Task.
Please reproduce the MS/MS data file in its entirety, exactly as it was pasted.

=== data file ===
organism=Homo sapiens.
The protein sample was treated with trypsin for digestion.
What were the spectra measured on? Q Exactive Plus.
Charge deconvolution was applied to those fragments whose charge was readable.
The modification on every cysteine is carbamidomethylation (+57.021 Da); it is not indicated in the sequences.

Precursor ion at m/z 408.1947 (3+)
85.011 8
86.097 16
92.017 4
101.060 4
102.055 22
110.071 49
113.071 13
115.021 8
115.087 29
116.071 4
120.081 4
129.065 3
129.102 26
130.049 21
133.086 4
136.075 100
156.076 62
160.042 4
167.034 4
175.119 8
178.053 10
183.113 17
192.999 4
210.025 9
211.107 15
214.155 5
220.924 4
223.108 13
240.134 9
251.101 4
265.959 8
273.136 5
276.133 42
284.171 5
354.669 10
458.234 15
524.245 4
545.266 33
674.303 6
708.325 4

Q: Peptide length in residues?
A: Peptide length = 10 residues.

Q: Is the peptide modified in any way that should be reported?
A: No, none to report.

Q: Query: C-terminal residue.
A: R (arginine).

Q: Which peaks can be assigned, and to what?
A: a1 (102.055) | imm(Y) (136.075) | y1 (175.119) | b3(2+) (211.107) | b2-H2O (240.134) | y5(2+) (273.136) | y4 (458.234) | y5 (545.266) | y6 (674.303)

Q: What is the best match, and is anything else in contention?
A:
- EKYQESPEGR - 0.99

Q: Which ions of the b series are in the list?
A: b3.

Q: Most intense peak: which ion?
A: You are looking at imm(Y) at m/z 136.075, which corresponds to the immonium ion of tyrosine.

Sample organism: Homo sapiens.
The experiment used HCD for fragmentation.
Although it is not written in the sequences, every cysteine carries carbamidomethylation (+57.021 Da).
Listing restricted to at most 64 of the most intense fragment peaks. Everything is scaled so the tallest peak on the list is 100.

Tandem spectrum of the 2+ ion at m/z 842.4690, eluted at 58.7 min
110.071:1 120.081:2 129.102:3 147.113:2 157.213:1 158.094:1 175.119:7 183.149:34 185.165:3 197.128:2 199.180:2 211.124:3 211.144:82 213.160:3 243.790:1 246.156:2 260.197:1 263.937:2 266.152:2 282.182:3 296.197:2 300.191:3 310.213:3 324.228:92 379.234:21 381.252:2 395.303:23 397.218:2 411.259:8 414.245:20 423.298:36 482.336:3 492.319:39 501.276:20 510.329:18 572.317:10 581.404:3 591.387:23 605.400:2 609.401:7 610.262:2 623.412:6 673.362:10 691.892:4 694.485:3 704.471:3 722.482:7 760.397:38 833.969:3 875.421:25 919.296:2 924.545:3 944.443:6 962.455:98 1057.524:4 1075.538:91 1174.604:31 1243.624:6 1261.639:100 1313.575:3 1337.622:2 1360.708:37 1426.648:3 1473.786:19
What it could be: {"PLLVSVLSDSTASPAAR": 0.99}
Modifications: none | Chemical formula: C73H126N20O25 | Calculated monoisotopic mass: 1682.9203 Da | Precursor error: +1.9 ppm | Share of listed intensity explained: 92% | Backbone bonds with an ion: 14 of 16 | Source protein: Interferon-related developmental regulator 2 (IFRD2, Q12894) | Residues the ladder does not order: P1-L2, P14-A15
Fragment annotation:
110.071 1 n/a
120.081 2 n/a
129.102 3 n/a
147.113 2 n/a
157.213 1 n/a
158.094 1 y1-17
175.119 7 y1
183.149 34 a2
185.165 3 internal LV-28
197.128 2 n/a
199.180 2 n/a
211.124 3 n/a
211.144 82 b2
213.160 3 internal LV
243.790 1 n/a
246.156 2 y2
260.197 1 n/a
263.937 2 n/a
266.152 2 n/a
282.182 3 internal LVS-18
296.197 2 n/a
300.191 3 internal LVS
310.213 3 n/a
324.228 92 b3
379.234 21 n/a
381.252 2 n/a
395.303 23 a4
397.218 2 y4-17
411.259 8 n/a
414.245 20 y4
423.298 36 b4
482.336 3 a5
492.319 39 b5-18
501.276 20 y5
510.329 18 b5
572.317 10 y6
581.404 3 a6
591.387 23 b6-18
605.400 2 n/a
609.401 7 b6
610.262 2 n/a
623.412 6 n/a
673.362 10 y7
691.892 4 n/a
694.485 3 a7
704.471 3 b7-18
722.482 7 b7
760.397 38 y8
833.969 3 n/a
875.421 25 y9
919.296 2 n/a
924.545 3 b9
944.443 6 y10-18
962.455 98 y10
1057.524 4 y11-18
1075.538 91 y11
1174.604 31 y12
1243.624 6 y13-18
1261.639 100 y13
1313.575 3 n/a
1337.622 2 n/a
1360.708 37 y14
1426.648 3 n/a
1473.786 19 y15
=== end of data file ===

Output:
organism=Homo sapiens.
The protein sample was treated with trypsin for digestion.
What were the spectra measured on? Q Exactive Plus.
Charge deconvolution was applied to those fragments whose charge was readable.
The modification on every cysteine is carbamidomethylation (+57.021 Da); it is not indicated in the sequences.

Precursor ion at m/z 408.1947 (3+)
85.011 8
86.097 16
92.017 4
101.060 4
102.055 22
110.071 49
113.071 13
115.021 8
115.087 29
116.071 4
120.081 4
129.065 3
129.102 26
130.049 21
133.086 4
136.075 100
156.076 62
160.042 4
167.034 4
175.119 8
178.053 10
183.113 17
192.999 4
210.025 9
211.107 15
214.155 5
220.924 4
223.108 13
240.134 9
251.101 4
265.959 8
273.136 5
276.133 42
284.171 5
354.669 10
458.234 15
524.245 4
545.266 33
674.303 6
708.325 4

Q: Peptide length in residues?
A: Peptide length = 10 residues.

Q: Is the peptide modified in any way that should be reported?
A: No, none to report.

Q: Query: C-terminal residue.
A: R (arginine).

Q: Which peaks can be assigned, and to what?
A: a1 (102.055) | imm(Y) (136.075) | y1 (175.119) | b3(2+) (211.107) | b2-H2O (240.134) | y5(2+) (273.136) | y4 (458.234) | y5 (545.266) | y6 (674.303)

Q: What is the best match, and is anything else in contention?
A:
- EKYQESPEGR - 0.99

Q: Which ions of the b series are in the list?
A: b3.

Q: Most intense peak: which ion?
A: You are looking at imm(Y) at m/z 136.075, which corresponds to the immonium ion of tyrosine.

Sample organism: Homo sapiens.
The experiment used HCD for fragmentation.
Although it is not written in the sequences, every cysteine carries carbamidomethylation (+57.021 Da).
Listing restricted to at most 64 of the most intense fragment peaks. Everything is scaled so the tallest peak on the list is 100.

Tandem spectrum of the 2+ ion at m/z 842.4690, eluted at 58.7 min
110.071:1 120.081:2 129.102:3 147.113:2 157.213:1 158.094:1 175.119:7 183.149:34 185.165:3 197.128:2 199.180:2 211.124:3 211.144:82 213.160:3 243.790:1 246.156:2 260.197:1 263.937:2 266.152:2 282.182:3 296.197:2 300.191:3 310.213:3 324.228:92 379.234:21 381.252:2 395.303:23 397.218:2 411.259:8 414.245:20 423.298:36 482.336:3 492.319:39 501.276:20 510.329:18 572.317:10 581.404:3 591.387:23 605.400:2 609.401:7 610.262:2 623.412:6 673.362:10 691.892:4 694.485:3 704.471:3 722.482:7 760.397:38 833.969:3 875.421:25 919.296:2 924.545:3 944.443:6 962.455:98 1057.524:4 1075.538:91 1174.604:31 1243.624:6 1261.639:100 1313.575:3 1337.622:2 1360.708:37 1426.648:3 1473.786:19
What it could be: {"PLLVSVLSDSTASPAAR": 0.99}
Modifications: none | Chemical formula: C73H126N20O25 | Calculated monoisotopic mass: 1682.9203 Da | Precursor error: +1.9 ppm | Share of listed intensity explained: 92% | Backbone bonds with an ion: 14 of 16 | Source protein: Interferon-related developmental regulator 2 (IFRD2, Q12894) | Residues the ladder does not order: P1-L2, P14-A15
Fragment annotation:
110.071 1 n/a
120.081 2 n/a
129.102 3 n/a
147.113 2 n/a
157.213 1 n/a
158.094 1 y1-17
175.119 7 y1
183.149 34 a2
185.165 3 internal LV-28
197.128 2 n/a
199.180 2 n/a
211.124 3 n/a
211.144 82 b2
213.160 3 internal LV
243.790 1 n/a
246.156 2 y2
260.197 1 n/a
263.937 2 n/a
266.152 2 n/a
282.182 3 internal LVS-18
296.197 2 n/a
300.191 3 internal LVS
310.213 3 n/a
324.228 92 b3
379.234 21 n/a
381.252 2 n/a
395.303 23 a4
397.218 2 y4-17
411.259 8 n/a
414.245 20 y4
423.298 36 b4
482.336 3 a5
492.319 39 b5-18
501.276 20 y5
510.329 18 b5
572.317 10 y6
581.404 3 a6
591.387 23 b6-18
605.400 2 n/a
609.401 7 b6
610.262 2 n/a
623.412 6 n/a
673.362 10 y7
691.892 4 n/a
694.485 3 a7
704.471 3 b7-18
722.482 7 b7
760.397 38 y8
833.969 3 n/a
875.421 25 y9
919.296 2 n/a
924.545 3 b9
944.443 6 y10-18
962.455 98 y10
1057.524 4 y11-18
1075.538 91 y11
1174.604 31 y12
1243.624 6 y13-18
1261.639 100 y13
1313.575 3 n/a
1337.622 2 n/a
1360.708 37 y14
1426.648 3 n/a
1473.786 19 y15